Security researchers from Kaspersky Lab have uncovered a previously unknown Windows rootkit stealthily leveraged by a China-affiliated APT actor for years to install backdoors on the infected instances. Dubbed Moriya, the rootkit provides attackers with the ability to capture network traffic and covertly execute commands on the compromised devices while flying under the radar of security products. Researchers believe that Moriya complements the malicious toolset of the long-lasting Operation TunnelSnake aimed at cyber-espionage against regional diplomatic assets across Asia and Africa.
According to the detailed inquiry from Kaspersky, Moriya is a sophisticated malicious tool able to place passive backdoors on the public-facing servers of the organization. These backdoors further establish a covert connection with the attackers’ command-and-control (C&C) server to monitor all the traffic going through a compromised instance and filter packets designated for nefarious purposes. Notably, Moriya does not set up a server connection but waits for the incoming traffic instead. Furthermore, the rootkit inspects traffic in kernel mode with the help of a Windows driver and drops the required packets stealthily. This approach allows attackers to stay unnoticed inside the compromised network for months obtaining a covert channel to execute shell commands.
The rootkit structure consists of a kernel-mode driver and a user-mode agent responsible for its deployment and control. To achieve the first task, the agent leverages a common technique that abuses the VirtualBox driver to bypass the Driver Signature Enforcement mechanism and load the unsigned Moriya’s driver to kernel memory space. Also, this component is responsible for filtering out commands from the C&C server by generating a unique value, which is added to every malicious packet passed through the covert channel. Additionally, Moriya is capable of establishing a reverse shell session using an overt channel.
The kernel-mode driver component takes advantage of the Windows Filtering Platform (WFP) to power up the hidden communications. Particularly, WFP creates a kernel space API that enables the malicious driver code to filter packets of interest and manage their processing by the Windows TCP/IP stack. The driver fetches the Moriya-related traffic using a filtering engine and blocks the packets to hide them from inspection. Simultaneously, unrelated traffic is processed as usual to avoid any security alerts from the system.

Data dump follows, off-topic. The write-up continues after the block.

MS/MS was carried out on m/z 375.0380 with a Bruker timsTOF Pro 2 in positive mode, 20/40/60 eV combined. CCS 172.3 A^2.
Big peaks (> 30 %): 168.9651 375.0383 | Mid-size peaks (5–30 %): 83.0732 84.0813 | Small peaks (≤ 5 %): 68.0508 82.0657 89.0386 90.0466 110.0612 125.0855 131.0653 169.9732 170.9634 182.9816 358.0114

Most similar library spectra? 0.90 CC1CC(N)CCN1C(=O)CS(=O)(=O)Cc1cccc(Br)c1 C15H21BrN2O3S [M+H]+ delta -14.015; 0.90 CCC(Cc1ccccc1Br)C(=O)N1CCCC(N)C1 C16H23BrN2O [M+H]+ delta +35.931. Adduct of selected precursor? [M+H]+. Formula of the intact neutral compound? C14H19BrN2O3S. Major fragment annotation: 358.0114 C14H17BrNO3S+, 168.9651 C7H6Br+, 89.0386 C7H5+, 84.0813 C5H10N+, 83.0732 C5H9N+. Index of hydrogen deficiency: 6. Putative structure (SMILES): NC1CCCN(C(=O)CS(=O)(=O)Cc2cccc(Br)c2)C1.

Moriya rootkit powers a longlisting cyber-espionage campaign, dubbed Operation TunnelSnake by Kaspersky. Although the rootkit was identified on compromised networks during 2019-2020, experts believe that threat actors might have been active since 2018. The campaign is highly targeted, having only ten prominent diplomatic entities across Africa and Asia on the list of targets.
According to the researchers, an unknown APT group exploited vulnerable web servers to get initial access and place Moriya alongside other post-exploitation tools on the network. The toolset includes China Chopper web shell, BOUNCER, TRAN, Termite, Earthworm, and other sophisticated malware samples predominantly used for network discovery, lateral movement, and payload deployment. Although most of the tools are custom-made, researchers discovered some open source pieces of malware previously used by China-speaking APT actors. This fact points to the potential origin of attackers, however, the exact attribution is currently unknown.
It worths noting that Moriya might be a successor of an older IISSpy rootkit observed during 2018 in attacks unrelated to TunnelSnake. Furthermore, Kaspersky experts tie Moriya to the ProcessKiller malware typically leveraged to bypass anti-virus protection.
To detect possible malicious activity inside the organizational network, you can download a community Sigma rule released by our prolific Threat Bounty developer Osman Demir: https://tdm.socprime.com/tdm/info/ihN3d0opmHAn/#sigma
The rule has translations to the following languages:
SIEM: Azure Sentinel, ArcSight, QRadar, Splunk, Graylog, Sumo Logic, ELK Stack, LogPoint, Humio, RSA NetWitness, FireEye
Tactics: Persistence, Defense Evasion
Techniques: New Service (T1050), Rootkit (T1014)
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